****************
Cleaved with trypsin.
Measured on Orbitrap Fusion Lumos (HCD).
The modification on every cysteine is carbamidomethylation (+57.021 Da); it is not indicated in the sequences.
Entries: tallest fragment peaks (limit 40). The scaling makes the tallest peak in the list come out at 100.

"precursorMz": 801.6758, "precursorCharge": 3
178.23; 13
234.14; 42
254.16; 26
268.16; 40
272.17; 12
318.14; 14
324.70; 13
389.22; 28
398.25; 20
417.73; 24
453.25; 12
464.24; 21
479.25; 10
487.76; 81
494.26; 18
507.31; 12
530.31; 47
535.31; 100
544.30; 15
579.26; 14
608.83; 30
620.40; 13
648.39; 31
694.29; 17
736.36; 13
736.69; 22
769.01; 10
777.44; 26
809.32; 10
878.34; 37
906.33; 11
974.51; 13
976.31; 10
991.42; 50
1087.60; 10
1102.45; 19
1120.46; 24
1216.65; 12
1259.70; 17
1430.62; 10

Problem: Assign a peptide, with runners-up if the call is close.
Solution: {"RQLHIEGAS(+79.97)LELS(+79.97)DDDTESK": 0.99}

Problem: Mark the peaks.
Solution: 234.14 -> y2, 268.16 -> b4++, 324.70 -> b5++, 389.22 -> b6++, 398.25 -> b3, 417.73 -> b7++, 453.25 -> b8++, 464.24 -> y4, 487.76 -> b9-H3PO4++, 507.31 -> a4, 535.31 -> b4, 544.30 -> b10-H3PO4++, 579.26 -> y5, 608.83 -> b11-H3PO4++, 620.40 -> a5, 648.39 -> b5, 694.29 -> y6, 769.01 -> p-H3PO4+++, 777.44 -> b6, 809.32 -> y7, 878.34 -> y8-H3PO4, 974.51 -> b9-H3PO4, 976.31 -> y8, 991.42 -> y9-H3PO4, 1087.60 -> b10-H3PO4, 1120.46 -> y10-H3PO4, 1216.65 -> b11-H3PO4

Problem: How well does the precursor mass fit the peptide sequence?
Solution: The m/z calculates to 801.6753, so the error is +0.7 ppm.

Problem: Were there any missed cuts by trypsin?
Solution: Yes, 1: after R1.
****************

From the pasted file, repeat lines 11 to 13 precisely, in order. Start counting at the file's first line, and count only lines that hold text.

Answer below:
318.14; 14
324.70; 13
389.22; 28